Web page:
I have not seen the show. “Girls”. It does not sound like a program that would capture my interest. I have previously seen some other shows mentioned in the article; Friends, The Office, Sex in the City, Seinfeld, and the movie, ‘Precious’. (I also was uninterested in the reality program, ”Gossip Girl”). The author raises some valid points about the program, “Girls’” failure to represent an even moderately accurate cultural and ethnic demographic portrayal of society.
Urban society does not exist in colored bubbles, separate from each other. Rather, it resembles psychedelic, multi-colored clumps, littered with graffiti, aromatic lingering of a complex variety of food, and the electric hum of hearts and feet pounding.
Friendships, working/office partnerships, relationships are increasingly likely to be multi-racial, kaleidoscopes of interesting, multi-faceted people with a multitude of unique and shared realities. For television to pretend otherwise is both ridiculous and insulting.
Programs can provide viewers anecdotal glimpses towards realities that may or may not reflect our own circumstances. We either identify with a program in some way, or we do not. For instance, one lady in the article noted that “as a black woman she had more in common with the characters on Seinfeld than with any on the Tyler Payne show”. This was important to note. Just because we are white or black or yellow or brown does not guarantee representation by sameness of color. And it is unfair to assume that color determines experience. This is an outdated stereotype that is ineffectively perpetuated in television programs that unfairly purpose this to be truth. In this way, the viewer is reduced to less than intelligent and sadly incapable of depthful comprehension.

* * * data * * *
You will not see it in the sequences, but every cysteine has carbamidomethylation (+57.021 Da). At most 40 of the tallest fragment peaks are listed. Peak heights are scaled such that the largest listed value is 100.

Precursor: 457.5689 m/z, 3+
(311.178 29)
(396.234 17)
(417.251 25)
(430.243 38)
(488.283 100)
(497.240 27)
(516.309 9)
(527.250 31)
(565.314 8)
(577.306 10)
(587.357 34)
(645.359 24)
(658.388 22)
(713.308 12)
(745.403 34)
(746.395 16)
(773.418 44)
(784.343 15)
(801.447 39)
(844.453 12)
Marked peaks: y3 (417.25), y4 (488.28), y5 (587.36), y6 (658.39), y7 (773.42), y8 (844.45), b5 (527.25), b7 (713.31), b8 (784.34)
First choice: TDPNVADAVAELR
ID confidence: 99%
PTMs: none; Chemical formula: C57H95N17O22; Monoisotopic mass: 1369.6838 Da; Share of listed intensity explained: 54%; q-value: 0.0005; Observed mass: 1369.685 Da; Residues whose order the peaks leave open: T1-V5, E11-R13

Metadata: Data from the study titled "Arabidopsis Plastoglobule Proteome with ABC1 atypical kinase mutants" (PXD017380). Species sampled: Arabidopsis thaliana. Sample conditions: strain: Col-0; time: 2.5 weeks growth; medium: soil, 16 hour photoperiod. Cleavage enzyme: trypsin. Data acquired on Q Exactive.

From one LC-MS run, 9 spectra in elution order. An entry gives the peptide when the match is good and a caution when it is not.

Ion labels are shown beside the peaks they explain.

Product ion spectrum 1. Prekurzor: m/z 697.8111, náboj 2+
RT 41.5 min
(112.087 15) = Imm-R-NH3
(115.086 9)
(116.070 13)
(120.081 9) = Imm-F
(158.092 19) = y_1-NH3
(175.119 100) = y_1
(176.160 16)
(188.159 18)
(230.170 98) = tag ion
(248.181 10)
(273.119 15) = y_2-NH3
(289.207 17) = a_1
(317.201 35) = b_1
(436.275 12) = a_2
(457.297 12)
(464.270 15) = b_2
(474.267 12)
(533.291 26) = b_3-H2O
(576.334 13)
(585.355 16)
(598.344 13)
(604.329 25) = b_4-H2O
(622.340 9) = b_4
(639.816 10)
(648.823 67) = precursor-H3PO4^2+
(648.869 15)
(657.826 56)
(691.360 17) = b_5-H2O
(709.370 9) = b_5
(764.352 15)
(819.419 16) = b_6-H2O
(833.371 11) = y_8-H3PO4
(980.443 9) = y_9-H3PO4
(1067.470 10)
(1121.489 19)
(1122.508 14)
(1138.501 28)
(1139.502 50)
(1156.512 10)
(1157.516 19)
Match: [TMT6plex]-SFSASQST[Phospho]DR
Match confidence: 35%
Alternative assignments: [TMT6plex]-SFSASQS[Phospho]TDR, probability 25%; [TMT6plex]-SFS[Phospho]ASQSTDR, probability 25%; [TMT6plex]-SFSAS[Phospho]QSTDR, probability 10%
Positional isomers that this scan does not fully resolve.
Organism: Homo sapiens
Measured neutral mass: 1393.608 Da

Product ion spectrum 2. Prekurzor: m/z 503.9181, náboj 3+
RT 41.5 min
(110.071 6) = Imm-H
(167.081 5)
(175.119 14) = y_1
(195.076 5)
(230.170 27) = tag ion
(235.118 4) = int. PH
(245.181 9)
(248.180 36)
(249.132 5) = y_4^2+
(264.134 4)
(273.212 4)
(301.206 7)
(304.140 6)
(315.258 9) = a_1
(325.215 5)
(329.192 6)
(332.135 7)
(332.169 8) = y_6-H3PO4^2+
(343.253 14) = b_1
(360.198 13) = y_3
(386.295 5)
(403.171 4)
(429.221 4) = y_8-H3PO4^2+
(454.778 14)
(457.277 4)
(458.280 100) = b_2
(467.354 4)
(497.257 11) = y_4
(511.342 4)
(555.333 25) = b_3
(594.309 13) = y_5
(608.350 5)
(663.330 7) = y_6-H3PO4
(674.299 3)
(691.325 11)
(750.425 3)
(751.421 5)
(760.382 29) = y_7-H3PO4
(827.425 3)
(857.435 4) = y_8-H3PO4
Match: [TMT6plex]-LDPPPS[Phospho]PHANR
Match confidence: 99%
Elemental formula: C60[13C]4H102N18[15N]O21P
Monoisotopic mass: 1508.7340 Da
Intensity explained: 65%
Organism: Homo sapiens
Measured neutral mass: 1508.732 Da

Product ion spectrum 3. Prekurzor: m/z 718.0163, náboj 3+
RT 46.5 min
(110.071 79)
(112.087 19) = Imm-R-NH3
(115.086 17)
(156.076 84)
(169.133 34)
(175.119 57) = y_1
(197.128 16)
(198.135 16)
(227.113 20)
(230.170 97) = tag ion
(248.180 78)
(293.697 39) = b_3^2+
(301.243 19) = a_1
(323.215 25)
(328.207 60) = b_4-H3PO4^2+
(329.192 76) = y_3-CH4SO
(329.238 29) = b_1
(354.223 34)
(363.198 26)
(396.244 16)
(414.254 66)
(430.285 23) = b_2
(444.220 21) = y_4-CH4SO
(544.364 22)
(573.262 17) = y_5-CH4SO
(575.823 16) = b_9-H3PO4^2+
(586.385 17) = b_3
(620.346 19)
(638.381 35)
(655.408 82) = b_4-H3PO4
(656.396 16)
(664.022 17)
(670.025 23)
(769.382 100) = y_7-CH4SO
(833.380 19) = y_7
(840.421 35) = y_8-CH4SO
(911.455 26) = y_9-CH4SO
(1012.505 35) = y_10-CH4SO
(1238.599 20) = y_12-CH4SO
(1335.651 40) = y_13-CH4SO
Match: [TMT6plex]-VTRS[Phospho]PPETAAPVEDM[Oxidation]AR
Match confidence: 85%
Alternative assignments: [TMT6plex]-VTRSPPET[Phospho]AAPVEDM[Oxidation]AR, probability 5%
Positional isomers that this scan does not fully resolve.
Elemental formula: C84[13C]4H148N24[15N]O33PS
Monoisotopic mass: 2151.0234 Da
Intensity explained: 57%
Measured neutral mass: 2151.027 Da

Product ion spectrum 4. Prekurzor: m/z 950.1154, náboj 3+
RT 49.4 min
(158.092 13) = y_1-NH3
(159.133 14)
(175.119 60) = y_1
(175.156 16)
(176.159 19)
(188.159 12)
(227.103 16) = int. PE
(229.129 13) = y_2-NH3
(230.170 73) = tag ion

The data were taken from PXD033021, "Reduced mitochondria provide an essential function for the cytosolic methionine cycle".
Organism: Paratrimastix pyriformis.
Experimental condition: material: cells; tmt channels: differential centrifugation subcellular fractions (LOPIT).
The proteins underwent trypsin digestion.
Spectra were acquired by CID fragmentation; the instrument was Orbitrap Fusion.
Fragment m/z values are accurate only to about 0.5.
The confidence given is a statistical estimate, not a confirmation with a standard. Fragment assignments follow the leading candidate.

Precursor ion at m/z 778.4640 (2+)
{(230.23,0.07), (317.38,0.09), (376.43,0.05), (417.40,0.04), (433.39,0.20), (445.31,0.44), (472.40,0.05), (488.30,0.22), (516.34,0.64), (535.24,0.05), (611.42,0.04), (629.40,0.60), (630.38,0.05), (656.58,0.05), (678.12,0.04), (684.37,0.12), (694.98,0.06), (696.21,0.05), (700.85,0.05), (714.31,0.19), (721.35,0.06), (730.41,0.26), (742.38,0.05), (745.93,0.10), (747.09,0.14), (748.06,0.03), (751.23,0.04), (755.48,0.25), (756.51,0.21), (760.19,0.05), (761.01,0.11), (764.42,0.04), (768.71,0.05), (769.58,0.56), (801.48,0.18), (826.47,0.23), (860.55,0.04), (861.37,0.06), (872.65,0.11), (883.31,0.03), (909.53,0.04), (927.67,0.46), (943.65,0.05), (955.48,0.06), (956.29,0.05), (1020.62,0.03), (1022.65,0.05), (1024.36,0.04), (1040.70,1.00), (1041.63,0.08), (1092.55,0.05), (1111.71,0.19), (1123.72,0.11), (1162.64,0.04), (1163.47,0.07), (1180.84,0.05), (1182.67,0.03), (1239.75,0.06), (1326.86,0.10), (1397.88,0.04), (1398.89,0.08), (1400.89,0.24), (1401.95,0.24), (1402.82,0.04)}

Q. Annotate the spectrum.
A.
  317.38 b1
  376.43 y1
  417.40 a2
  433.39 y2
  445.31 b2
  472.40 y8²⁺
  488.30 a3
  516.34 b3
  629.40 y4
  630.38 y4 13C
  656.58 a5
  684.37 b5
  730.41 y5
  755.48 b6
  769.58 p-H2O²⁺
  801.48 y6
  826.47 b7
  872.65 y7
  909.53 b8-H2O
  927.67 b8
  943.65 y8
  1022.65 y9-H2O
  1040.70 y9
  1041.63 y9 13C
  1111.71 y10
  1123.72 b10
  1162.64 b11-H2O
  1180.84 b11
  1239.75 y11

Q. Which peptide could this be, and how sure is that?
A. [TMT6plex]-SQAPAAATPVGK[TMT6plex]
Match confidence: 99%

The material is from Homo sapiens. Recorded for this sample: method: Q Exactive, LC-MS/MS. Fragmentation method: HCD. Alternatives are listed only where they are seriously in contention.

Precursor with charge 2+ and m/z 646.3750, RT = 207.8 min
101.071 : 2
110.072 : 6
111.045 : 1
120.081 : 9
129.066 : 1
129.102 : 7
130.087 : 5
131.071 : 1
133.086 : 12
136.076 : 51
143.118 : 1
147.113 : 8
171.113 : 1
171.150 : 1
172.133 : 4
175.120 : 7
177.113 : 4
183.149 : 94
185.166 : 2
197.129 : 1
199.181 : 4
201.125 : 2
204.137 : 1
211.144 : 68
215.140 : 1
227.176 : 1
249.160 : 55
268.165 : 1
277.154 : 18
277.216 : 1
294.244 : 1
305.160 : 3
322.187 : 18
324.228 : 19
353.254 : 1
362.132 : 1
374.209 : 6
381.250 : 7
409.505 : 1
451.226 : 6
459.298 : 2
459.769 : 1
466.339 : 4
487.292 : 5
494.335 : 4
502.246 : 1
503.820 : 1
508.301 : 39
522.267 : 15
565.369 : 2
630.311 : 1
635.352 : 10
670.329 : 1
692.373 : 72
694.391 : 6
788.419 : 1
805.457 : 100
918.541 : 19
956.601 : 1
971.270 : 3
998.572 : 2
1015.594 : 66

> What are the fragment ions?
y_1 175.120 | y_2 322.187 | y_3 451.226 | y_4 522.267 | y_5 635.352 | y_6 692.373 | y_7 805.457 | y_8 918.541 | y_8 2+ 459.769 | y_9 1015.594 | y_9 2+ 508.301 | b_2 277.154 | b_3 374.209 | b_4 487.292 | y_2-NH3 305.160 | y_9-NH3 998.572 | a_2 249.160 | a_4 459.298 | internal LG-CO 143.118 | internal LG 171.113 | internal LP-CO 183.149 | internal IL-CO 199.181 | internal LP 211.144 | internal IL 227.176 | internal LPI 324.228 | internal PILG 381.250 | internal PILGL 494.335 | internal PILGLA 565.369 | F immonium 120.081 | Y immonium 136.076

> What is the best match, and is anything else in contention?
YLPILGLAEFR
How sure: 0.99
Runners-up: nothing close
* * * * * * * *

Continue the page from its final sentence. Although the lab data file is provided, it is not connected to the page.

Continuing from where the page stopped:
Many factors contributing to what makes a program real or valid for a viewer. If the program does a good job, the audience will connect to some element of the cast or topic of the program and be drawn to that show. Situational events, dynamics between characters conflicting eccentricities, character development, familiarity of the above, etc. if no connection is made, to an audience, the show fails to make its point. And programs cannot rely on typical stereotyping of ethnic groups when the token “others” are added for mild vanillic flavor…”sexy Latina woman, homeless black man”…such grandiose statements are offensive to many. And as the author suggested, persons of those particular ethnic groups did not feel represented by these negative portrayals (of the few non-white cast members appearing in the show).
So something that may not have been about race initially, intentionally, or on some level, but due to misguided lack of depth and lack of research, produced an inaccurate assumption that the audience would not see through this oversight, and hold producers accountable for mis/under-representation.
Interestingly, I recently became aware that the reality program, “The Bachelor/Bachelorette is finally being sued for racism based on a similar argument…hmmm…
This lack of realistic and appropriate depth and representation in programming leaves a bad taste in our mouths. Perhaps we are finally brave enough to address it so that we can change it.
To read the article this commentary is based on click this link.